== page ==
Two of America’s longest-running game shows, Wheel of Fortune and Jeopardy are heading back to the studio. Both shows were hit by the COVID-19 production shutdown, but both syndicated shows, which come from Sony Pictures Television and CBS Television Distribution, are set to start filming this week and next. There will, however, be a few adjustments.
The long-running game show kicked off a week of “from the vault” episodes with Alex Trebek’s first time as host.
Jeopardy will soon be in all-encore mode. The iconic Alex Trebek-hosted game show — which halted production roughy three months ago due to the coronavirus pandemic — will air its last original episode on Friday, June 12. Reruns begin airing on Monday, June 15, and will continue until the show deems it safe to resume production.
Today, Friedman is closing out a 25-year run at Sony Pictures Television, the studio behind both game shows, as he opts to move on after the end of his contract. The well-respected television veteran holds a Guinness World Record for having produced 12,540 game show episodes, more than any other individual, and is the only producer to have won two Emmys in the same category in a tie with himself. For the week of April 6, Jeopardy averaged 11.6 million viewers each weeknight, while Wheel averaged 11.3 million, outperforming nearly all the nightly news shows across networks and all primetime programs on both network and cable.
Jeopardy is bringing back reruns of Ken Jennings’ 74-game winning streak from 2004. From May 4 to 15, reruns of select Jeopardy episodes will air in syndication in place of regularly scheduled episodes, which stopped production in March. The two-week-long event will start with a re-airing of Jennings’ first game ever, which originally aired June 2, 2004.
Nibir Sarma, a sophomore from Eden Prairie, Minn., won the two-week tournament in an episode airing Friday night, earning $100,000 and a berth against regular Jeopardy winners in the annual Tournament of Champions.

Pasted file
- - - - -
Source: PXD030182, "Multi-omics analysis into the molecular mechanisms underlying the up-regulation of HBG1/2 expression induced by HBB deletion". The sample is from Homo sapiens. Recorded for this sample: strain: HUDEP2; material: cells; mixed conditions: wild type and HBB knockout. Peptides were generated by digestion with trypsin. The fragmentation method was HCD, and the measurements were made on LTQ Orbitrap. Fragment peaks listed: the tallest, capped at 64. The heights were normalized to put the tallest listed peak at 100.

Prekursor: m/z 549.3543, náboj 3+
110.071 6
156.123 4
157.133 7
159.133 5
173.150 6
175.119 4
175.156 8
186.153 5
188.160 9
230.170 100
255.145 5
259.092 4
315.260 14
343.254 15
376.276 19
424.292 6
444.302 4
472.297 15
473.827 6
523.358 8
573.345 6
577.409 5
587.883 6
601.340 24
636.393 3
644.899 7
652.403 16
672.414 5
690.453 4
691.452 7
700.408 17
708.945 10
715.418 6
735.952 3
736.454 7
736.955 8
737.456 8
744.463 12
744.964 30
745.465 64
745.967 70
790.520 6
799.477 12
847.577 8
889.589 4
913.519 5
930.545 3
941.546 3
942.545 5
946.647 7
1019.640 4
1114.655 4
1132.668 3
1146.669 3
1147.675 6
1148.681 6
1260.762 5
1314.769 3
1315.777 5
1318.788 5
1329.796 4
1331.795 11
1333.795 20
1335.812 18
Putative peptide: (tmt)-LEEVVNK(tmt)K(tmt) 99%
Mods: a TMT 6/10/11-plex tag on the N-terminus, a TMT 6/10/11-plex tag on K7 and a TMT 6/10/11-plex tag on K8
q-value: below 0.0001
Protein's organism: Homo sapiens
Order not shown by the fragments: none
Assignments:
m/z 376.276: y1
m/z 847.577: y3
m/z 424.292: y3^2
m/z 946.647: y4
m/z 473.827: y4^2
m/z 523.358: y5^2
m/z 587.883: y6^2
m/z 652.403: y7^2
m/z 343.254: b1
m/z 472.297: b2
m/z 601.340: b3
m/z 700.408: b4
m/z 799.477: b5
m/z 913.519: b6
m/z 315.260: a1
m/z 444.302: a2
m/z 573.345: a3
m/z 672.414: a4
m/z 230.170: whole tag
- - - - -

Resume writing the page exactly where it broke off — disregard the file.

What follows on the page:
The popular gameshows are the latest television project to shift plans due to the new coronavirus. Last week, CBS announced that it was suspending production on The Amazing Race in response to the outbreak.
“I’d be lying if I said the journey had been an easy one. There have been some good days, but a lot of not-so-good days,” the longtime Jeopardy host said in a video message posted online Wednesday.
‘The Greatest of All Time’ game-show event is part of the network’s effort to have one big live (or live-feeling) special on its air each month.
“I’m out,” said Ken Jennings, the veteran who beat young hotshot James Holzhauer and Brad Rutter to take a $1 million prize in the tournament that stretched out over four entertaining nights on ABC’s primetime schedule. “I’m really happy to get one last hurrah,” he said, “but I don’t think I can top this.”
Ken Jennings won his third match in the Jeopardy “Greatest of all Time” contest televised on Tuesday, an event that’s been a primetime hit for ABC. He pocketed $1 million by dispatching James Holzhauer, who won one match, and Brad Rutter, who came up empty.
While treatment for pancreatic cancer is taking a toll, Alex Trebek said he’s not ready to retire from hosting Jeopardy although he’s mulled it in recent years. He spoke during a panel promoting Jeopardy! The Greatest of All Time with top contestants Ken Jennings, Brad Rutter and James Holzhauer, The primetime contest is airing this week on ABC.
Jeopardy‘s all-time top money winners Brad Rutter, Ken Jennings and James Holzhauer are facing off for ultimate bragging rights. The winner gets $1 million, with $250,000 for each runner-up in the contest that airs on consecutive nights beginning 8 p.m. ET Tuesday on ABC.
In TV time, 36 seasons is unspeakably ancient, but this year game veteran Jeopardy exploded into one of TV’s most talked-about shows. The Sony Pictures Television-produced game show hit multiyear highs, led all of syndication in the ratings several times, was memed all over social media and discussed around dinner tables across the nation.